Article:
Electronic tags are significantly improving our understanding of aquatic animal behavior and are emerging as key sources of information for conservation and management practices. Future aquatic integrative biology and ecology studies will increasingly rely on data from electronic tagging. Continued advances in tracking hardware and software are needed to provide the knowledge required by managers and policymakers to address the challenges posed by the world's changing aquatic ecosystems. We foresee multiplatform tracking systems for simultaneously monitoring the position, activity, and physiology of animals and the environment through which they are moving. Improved data collection will be accompanied by greater data accessibility and analytical tools for processing data, enabled by new infrastructure and cyberinfrastructure. To operationalize advances and facilitate integration into policy, there must be parallel developments in the accessibility of education and training, as well as solutions to key governance and legal issues.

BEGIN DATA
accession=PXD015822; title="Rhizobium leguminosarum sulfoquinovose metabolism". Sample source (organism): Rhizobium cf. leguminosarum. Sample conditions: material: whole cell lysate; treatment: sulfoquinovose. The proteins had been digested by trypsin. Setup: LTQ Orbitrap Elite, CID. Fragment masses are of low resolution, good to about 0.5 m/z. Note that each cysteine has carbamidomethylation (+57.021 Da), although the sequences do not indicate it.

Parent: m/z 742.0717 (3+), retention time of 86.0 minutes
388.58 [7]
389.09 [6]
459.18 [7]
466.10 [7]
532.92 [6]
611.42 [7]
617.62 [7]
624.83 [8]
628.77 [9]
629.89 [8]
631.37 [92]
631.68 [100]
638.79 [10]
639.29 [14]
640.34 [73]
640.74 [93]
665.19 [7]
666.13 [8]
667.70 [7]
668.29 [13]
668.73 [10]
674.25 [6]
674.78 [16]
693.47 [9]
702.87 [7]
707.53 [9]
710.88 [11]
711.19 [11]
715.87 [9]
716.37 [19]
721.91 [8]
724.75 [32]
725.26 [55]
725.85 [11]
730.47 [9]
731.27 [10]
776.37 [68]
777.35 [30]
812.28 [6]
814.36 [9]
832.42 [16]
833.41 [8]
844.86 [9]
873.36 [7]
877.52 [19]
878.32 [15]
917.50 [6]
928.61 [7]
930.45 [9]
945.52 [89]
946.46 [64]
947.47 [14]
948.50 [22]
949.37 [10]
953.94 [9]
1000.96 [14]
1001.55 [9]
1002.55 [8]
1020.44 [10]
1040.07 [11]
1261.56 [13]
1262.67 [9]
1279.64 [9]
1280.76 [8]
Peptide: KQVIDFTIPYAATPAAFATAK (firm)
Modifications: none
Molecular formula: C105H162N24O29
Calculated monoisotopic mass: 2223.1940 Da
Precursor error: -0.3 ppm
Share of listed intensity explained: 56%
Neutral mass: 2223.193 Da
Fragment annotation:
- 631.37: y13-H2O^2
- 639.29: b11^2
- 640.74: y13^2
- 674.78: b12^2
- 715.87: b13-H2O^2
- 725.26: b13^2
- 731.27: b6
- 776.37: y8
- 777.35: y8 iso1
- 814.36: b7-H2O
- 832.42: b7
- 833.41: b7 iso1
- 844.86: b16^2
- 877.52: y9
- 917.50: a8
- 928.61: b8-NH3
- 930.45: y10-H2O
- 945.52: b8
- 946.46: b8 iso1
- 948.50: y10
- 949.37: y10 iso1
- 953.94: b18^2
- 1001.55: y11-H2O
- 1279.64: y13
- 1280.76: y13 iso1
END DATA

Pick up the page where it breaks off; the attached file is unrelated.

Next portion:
Species surrogates, the use of particular species to index habitat condition or to represent ecological assemblages are commonly identified in many ecosystems, but are less tested, and therefore less employed in estuaries. Estuaries provide important ecosystem goods (e.g. harvestable species) and services (e.g. carbon processing, coastal armouring), but require protection from multiple human activities, meaning that finding surrogates for estuarine condition or faunal assemblages is a significant knowledge gap. In this study, we test the efficacy of the threatened estuary ray Hemitrygon fluviorum, as a suitable indicator of ecosystem condition and management umbrella surrogate species for conservation prioritisation and monitoring purposes within estuaries. We surveyed fish assemblages and ray presence at ten sites within each of 22 estuaries in southeast Queensland, Australia, using one hour deployments of baited video arrays. We then tested for correlations between ray presence, a series of environmental variables considered important to ecosystem management within estuaries (i.e. testing rays as indicator species), and the co-occurring fish species (i.e. testing rays as umbrella species). Estuary rays function as both umbrella species and ecological indicators of habitat status in subtropical Australian estuaries. As umbrellas, ray occurrence concords with elevated species richness. As ecological indicators, ray distribution concords with habitats of good water quality (especially low turbidity) and more natural vegetation remaining in the catchment. These results highlight the potential for other threatened aquatic vertebrates that are both readily detectable and that are reliable proxies for ecosystems status to be become useful management tools in estuaries. The protection of such large, threatened species in coastal seascapes allows managers to address multiple targets for conservation, especially; (1) protecting species of conservation concern; (2) maintaining diversity; and (3) protecting optimal habitats by better placing reserves.